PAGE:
Should You Help Your Partner Pay Off Student Loans?
With so many people graduating college with immense student debt, there’s a good chance that the person you’re in a relationship will have some student loans of their own.
It’s natural to wonder whether you should help your partner pay off their loans.
Find out whether you help provide financial assistance to a significant other and learn about other ways that he or she can make their student loan debt more manageable.
Reasons to Help
If your partner has a large amount of student loan balances, there are a few reasons you might want to help them pay it off.
One of the biggest questions in any long-term relationship is how you want to handle your finances together.
If you move in together, it might make sense to combine your finances because of all the joint expenses: rent, utilities, food, and so on, that you have to pay.
Usually, people who move in together are in a long-term relationship and have an idea of where they expect their relationship going.
If you are in a long-term relationship with someone and don’t foresee that changing, helping your partner with student loans can be a good idea.
This is especially true if you plan to combine your finances since you can see both your incomes as your joint income and both your debts as your joint debt.
You don't expect the money back
Unfortunately, when you give someone money to pay off their student loans, or for nearly any reason, there are no guarantees that they will pay you back.
That’s what makes helping a partner pay off their loans risky. You could give your partner thousands of dollars to help with loans, but never receive something in return.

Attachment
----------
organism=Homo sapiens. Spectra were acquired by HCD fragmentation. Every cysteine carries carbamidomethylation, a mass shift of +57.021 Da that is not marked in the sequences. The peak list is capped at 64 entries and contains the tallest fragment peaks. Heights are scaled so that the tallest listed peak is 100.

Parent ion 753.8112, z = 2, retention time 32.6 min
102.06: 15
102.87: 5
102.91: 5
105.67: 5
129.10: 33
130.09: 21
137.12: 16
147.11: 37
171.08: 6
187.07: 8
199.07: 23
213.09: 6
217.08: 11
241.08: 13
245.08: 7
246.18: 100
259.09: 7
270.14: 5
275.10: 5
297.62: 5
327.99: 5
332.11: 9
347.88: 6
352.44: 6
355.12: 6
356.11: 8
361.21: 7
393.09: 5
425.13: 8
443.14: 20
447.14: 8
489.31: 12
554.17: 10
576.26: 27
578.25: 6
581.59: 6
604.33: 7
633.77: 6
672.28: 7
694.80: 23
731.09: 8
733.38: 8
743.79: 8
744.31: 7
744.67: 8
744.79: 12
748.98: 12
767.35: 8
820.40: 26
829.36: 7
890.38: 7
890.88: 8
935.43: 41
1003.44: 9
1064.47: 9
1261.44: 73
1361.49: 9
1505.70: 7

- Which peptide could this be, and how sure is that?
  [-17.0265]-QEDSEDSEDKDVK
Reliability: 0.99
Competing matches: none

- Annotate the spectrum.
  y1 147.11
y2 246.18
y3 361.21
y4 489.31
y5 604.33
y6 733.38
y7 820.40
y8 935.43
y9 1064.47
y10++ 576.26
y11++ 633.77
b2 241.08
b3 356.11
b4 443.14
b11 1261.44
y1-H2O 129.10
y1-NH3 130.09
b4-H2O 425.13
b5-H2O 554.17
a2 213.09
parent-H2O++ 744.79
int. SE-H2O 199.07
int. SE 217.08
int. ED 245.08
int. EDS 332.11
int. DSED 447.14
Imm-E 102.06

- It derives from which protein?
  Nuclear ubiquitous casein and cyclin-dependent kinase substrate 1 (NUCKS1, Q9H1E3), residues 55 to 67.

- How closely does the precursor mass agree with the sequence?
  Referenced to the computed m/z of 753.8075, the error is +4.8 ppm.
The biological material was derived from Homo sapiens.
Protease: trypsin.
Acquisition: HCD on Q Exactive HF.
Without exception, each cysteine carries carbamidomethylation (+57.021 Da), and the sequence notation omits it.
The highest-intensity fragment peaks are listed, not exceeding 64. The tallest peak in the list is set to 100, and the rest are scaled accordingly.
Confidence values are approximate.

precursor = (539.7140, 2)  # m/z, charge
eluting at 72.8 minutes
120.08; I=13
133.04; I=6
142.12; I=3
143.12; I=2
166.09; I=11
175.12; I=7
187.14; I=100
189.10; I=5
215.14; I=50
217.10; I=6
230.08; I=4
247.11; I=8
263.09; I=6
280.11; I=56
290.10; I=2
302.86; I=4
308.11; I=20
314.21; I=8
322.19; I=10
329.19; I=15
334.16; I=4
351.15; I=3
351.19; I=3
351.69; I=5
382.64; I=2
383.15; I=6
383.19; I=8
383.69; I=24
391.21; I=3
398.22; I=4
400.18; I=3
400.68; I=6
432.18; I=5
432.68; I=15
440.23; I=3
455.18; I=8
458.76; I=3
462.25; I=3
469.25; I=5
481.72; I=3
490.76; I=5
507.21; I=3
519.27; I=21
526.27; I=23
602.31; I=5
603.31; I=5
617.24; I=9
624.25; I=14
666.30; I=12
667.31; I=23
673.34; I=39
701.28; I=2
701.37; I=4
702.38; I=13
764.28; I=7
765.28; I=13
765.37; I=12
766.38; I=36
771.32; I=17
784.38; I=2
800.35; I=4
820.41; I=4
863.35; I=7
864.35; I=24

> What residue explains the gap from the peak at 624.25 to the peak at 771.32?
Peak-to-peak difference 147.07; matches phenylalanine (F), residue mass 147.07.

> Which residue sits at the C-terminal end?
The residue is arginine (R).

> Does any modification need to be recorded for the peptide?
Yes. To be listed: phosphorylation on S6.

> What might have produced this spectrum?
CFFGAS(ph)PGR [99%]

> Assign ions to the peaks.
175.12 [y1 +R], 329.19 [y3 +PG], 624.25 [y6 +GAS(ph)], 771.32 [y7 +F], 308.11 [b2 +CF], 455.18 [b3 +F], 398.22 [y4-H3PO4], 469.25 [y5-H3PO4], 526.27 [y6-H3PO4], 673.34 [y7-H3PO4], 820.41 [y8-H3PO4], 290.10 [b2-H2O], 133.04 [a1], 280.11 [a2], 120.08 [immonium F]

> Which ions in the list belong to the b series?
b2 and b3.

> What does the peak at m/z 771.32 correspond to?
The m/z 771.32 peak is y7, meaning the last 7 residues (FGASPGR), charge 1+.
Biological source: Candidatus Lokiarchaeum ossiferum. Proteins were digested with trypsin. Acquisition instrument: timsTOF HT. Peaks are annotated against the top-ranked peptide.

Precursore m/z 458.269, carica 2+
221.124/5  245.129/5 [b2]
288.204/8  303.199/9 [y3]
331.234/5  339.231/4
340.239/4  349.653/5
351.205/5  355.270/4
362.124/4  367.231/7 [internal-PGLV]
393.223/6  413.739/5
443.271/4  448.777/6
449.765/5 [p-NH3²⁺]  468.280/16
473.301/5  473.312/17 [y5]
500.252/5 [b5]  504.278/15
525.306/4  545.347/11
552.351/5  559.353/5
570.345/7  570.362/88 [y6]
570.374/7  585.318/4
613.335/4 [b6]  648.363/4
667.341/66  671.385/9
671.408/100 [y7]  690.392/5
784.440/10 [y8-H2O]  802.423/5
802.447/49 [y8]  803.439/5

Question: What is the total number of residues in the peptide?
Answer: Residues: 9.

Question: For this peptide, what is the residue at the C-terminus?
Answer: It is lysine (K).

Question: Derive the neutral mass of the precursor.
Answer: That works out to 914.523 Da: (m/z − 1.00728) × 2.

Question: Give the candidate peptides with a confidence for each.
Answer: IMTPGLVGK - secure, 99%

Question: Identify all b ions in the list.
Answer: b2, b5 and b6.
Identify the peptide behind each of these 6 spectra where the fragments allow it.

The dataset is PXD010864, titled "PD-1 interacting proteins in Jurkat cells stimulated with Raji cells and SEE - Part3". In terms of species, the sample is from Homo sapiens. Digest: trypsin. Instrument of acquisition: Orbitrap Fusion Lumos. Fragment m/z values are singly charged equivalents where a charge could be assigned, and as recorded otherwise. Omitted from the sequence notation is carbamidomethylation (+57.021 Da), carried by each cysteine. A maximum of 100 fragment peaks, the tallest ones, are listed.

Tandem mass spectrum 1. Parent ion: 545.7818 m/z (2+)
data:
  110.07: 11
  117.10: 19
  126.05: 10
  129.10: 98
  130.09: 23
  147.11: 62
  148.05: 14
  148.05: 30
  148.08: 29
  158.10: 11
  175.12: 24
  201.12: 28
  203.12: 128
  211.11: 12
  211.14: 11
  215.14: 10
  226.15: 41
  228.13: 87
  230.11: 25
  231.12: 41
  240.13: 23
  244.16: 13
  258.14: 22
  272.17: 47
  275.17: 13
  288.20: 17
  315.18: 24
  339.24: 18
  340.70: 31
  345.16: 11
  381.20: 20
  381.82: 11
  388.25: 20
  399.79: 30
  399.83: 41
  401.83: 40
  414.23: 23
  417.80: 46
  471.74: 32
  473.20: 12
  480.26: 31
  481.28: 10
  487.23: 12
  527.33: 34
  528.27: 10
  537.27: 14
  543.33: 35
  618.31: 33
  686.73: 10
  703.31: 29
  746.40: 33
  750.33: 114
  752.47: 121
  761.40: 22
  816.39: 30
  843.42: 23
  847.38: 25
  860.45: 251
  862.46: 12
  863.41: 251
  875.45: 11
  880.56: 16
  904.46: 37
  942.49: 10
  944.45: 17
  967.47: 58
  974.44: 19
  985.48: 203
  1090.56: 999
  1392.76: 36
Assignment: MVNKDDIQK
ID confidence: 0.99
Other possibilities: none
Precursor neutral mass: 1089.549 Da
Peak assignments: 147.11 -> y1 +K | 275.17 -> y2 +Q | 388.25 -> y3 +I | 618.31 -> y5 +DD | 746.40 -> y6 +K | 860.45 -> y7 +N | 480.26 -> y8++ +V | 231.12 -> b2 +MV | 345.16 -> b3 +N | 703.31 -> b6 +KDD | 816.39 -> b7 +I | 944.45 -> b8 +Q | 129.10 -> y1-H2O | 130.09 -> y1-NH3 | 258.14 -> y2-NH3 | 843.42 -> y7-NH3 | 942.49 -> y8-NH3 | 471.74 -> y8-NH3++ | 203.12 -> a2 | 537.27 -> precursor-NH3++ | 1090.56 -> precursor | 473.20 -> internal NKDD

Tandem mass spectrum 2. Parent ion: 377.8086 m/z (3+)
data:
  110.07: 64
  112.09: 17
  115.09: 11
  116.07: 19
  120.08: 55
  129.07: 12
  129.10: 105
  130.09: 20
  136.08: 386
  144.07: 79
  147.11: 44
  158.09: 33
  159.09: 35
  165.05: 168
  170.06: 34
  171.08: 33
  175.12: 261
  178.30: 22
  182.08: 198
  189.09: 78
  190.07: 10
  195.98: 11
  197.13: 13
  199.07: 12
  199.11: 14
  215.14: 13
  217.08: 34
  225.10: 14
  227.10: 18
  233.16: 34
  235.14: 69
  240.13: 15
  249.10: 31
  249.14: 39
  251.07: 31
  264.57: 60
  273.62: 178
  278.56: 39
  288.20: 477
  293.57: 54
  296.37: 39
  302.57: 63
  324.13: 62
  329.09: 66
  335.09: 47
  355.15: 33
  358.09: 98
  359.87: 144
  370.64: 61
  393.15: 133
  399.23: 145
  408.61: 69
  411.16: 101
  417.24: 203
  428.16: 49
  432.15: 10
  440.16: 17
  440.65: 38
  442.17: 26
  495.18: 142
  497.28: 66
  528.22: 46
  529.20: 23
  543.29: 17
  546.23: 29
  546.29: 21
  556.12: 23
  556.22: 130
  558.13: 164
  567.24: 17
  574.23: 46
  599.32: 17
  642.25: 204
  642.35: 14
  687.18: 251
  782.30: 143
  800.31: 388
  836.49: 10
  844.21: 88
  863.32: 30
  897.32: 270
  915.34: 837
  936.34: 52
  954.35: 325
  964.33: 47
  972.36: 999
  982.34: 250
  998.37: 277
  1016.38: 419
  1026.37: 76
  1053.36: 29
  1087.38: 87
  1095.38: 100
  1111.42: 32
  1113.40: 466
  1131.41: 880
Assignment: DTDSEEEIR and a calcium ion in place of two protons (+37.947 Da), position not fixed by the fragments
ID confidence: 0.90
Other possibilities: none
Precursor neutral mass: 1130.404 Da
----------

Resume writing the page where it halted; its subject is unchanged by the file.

Before helping your partner pay off their loans, make sure that you’re willing to give the money to them as a gift. Don’t expect anything in return.
A major, upcoming loan needed
If you and your partner plan to buy a house together, helping your partner pay off their loans might help you qualify for a loan (such as a mortgage).
This is because lenders will look at the debt-to-income ratio of anyone involved in the loan application when making a lending decision.
Debt-to-income ratio is calculated by dividing the total amount of debt you have by your annual income. The lower the result, the better it looks to lenders.
Here's an example: Say you pay $1,500 a month towards rent, $200 a month towards your car payment, $350 a month to your student loans, and $200 for other monthly expenses. If you make $42,000 a year, then your gross monthly income is about $3,500 a month. To calculate your debt-to-income ratio you would add up your monthly expenses, $1,500 + $200 + $350 + $200, which equals $2,250, and divide that by your gross monthly income, so $2,250/$3,500 = .64 or 64%. A good rule of thumb is to keep your debt-to-income ratio below 43%, in order to up your chances of being approved for loans and mortgages.